• attend and speak at the hearing,
    • write letters outlining their position, or
    • compile a letter of objection signed by affected parties.
  • While it is important to obtain support for your position, the Board considers each application on its own merits and weighs all planning evidence presented. It does not make its decision solely based on the support or opposition from affected parties.
  • Familiarize yourself with Board procedures by attending an SDAB hearing prior to your presentation, if possible.

Please see the SDAB Clerk for assistance with the equipment in the room.

If you will be presenting your arguments by means of an electronic presentation (on a laptop or a tablet) you must leave a hard and electronic copy of your presentation with the SDAB Clerk.

When you are preparing your presentation, consider asking these types of questions:

Development Potential

  • What are the range of uses available or allowed on the subject site?
  • What density, height and form are possible?

Policy Considerations

  • Determine the relevant policy plan for your community.
  • Does the project meet those expectations?

Impact of Potential Development

  • What would be the impact caused by traffic, parking and on-site activities generated by the proposed development or business?
  • What would be the impact from the height, massing, shadowing or other physical features?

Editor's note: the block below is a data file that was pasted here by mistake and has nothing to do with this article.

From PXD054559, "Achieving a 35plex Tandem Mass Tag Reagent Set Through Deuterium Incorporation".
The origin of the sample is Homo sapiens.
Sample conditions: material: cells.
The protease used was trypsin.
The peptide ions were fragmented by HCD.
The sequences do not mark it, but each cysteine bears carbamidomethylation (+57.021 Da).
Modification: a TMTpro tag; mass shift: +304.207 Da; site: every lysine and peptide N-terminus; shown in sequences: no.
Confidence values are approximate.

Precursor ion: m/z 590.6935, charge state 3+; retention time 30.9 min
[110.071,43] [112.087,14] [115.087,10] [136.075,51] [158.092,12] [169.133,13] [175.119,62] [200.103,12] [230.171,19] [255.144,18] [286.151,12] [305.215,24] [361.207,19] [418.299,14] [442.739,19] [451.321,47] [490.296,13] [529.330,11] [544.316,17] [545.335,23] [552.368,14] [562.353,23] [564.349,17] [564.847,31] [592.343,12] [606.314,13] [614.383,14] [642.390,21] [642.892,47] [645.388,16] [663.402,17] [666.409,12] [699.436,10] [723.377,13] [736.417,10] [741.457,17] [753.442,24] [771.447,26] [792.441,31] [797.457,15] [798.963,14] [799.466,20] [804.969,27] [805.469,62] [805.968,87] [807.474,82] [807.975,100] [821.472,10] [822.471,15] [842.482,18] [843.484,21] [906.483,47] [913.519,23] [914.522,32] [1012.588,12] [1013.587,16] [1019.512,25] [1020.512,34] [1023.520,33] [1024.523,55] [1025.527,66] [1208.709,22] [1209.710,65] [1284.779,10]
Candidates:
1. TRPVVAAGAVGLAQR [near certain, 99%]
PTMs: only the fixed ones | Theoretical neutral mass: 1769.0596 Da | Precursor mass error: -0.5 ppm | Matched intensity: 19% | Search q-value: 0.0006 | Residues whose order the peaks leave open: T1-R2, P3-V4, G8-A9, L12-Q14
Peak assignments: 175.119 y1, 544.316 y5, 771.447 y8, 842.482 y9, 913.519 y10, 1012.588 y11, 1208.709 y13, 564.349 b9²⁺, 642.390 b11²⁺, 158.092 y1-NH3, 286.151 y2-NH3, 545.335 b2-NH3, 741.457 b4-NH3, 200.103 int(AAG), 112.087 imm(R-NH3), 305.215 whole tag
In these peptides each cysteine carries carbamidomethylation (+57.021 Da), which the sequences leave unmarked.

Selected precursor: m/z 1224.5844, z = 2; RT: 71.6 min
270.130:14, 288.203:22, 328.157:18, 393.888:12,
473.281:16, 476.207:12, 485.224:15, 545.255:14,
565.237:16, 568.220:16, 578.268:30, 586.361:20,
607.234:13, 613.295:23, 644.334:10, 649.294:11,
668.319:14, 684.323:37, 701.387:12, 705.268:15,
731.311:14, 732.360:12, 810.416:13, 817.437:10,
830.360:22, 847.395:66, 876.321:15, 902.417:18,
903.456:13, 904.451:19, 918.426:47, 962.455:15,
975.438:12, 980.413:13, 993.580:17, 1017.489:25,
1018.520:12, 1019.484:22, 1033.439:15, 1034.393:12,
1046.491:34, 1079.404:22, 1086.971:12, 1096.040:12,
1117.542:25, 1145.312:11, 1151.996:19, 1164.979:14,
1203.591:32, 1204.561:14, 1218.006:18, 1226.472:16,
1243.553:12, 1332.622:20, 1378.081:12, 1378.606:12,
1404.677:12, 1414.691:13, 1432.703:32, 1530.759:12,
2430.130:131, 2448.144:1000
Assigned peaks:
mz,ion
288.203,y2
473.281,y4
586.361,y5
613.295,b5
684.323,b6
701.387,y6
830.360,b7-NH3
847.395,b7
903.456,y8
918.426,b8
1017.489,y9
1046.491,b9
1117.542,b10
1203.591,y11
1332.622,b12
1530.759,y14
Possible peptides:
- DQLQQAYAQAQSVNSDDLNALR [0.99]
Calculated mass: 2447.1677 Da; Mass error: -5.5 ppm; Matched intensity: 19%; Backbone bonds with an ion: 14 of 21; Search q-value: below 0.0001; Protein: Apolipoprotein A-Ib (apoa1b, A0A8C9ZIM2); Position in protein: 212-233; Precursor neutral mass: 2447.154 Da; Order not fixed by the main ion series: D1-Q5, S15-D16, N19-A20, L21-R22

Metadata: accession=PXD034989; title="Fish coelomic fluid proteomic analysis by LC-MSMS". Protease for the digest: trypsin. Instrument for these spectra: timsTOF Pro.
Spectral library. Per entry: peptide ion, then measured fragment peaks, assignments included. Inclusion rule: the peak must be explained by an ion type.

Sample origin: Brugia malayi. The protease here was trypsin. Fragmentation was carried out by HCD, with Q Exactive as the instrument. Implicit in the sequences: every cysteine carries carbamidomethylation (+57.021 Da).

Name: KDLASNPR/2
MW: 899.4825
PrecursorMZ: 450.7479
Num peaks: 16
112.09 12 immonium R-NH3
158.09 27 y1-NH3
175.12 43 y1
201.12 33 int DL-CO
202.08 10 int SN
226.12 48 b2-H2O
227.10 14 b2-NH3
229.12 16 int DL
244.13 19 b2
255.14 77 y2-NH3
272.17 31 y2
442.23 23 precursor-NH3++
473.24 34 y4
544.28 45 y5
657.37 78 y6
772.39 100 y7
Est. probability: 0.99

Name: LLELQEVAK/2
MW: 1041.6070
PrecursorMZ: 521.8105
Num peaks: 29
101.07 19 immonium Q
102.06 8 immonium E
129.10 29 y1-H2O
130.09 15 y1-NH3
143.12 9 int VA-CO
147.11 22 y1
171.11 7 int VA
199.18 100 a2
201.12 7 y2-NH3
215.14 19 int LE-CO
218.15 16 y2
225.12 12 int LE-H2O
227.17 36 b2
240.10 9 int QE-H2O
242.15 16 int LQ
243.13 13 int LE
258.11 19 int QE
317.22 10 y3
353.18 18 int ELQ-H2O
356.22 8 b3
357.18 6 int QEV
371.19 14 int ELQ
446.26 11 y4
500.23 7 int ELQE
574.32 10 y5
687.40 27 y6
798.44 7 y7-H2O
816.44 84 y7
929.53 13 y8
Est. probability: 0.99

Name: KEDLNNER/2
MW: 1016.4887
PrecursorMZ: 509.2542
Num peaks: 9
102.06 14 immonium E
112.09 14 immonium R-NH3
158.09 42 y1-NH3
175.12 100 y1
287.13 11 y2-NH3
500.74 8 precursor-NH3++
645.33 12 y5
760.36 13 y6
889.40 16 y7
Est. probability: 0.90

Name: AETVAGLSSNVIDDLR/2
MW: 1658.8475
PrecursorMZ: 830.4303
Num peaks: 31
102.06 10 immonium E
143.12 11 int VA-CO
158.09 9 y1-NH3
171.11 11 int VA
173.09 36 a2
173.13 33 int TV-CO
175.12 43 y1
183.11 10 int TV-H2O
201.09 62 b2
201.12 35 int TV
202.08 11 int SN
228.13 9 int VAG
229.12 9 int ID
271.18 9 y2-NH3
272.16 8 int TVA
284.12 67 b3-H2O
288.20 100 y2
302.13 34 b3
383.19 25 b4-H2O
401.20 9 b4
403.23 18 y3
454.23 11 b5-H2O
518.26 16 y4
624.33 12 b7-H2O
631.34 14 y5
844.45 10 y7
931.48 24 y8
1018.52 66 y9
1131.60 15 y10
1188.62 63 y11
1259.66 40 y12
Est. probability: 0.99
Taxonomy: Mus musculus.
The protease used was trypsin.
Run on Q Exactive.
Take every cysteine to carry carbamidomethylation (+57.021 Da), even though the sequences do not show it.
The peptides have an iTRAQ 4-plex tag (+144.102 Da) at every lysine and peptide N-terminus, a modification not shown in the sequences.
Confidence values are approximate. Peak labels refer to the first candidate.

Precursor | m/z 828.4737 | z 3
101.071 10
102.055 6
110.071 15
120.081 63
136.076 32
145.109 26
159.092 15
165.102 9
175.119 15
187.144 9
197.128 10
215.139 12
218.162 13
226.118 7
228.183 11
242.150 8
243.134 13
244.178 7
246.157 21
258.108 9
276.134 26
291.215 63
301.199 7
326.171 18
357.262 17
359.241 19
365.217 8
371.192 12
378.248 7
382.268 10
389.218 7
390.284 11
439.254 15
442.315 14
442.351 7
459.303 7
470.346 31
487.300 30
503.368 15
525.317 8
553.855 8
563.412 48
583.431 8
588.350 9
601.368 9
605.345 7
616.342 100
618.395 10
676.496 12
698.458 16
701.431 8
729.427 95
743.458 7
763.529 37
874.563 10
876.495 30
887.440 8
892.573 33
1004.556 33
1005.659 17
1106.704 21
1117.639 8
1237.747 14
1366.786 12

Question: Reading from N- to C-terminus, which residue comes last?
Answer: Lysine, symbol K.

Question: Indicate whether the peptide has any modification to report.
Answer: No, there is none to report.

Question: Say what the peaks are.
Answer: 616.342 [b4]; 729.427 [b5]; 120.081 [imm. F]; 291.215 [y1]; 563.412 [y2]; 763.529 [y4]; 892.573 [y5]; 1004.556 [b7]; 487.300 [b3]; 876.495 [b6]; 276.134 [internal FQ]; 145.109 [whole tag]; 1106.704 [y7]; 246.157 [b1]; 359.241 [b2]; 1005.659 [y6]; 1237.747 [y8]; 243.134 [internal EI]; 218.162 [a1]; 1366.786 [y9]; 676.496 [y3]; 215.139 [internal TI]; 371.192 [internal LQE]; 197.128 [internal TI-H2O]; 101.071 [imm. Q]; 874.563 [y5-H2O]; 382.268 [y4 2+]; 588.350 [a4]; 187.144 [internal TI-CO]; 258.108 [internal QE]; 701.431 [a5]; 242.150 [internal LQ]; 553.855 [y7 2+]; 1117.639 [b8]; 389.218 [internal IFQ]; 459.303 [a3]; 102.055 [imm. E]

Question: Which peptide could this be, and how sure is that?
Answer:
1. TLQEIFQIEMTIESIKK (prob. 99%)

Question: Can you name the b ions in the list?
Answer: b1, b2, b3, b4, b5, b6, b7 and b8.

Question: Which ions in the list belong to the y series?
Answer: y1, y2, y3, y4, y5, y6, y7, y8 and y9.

Compatibility

  • How does the proposed development fit into the established streetscape pattern of the community?

This is not an exhaustive list.

If you are the appellant, applicant, and/or owner, the SDAB Clerk must receive one copy of the material or written submissions you wish to present to the Board.

The SDAB Clerk will also accept so-called "Additional Submissions" that the Board members will receive on the hearing day.  If you plan on attending the hearing and wish to submit material not previously provided, SDAB staff will distribute this material at the start of your presentation.  Applicants/appellants may wish to contact the SDAB office a few days before the scheduled hearing date to determine if any Additional Submissions were filed with the Board that were not included in the SDAB report.  Since the Board does not have an opportunity to review the Additional Submissions prior to the hearing, the Chair may provide the Board with a few minutes to read the material prior to the start of the particular appeal under review.

In addition, the Board may on a case-by-case basis require parties to an appeal to submit their presentation and/or material in advance of the hearing in order to have an efficient hearing. In these cases the Board will advise the parties accordingly.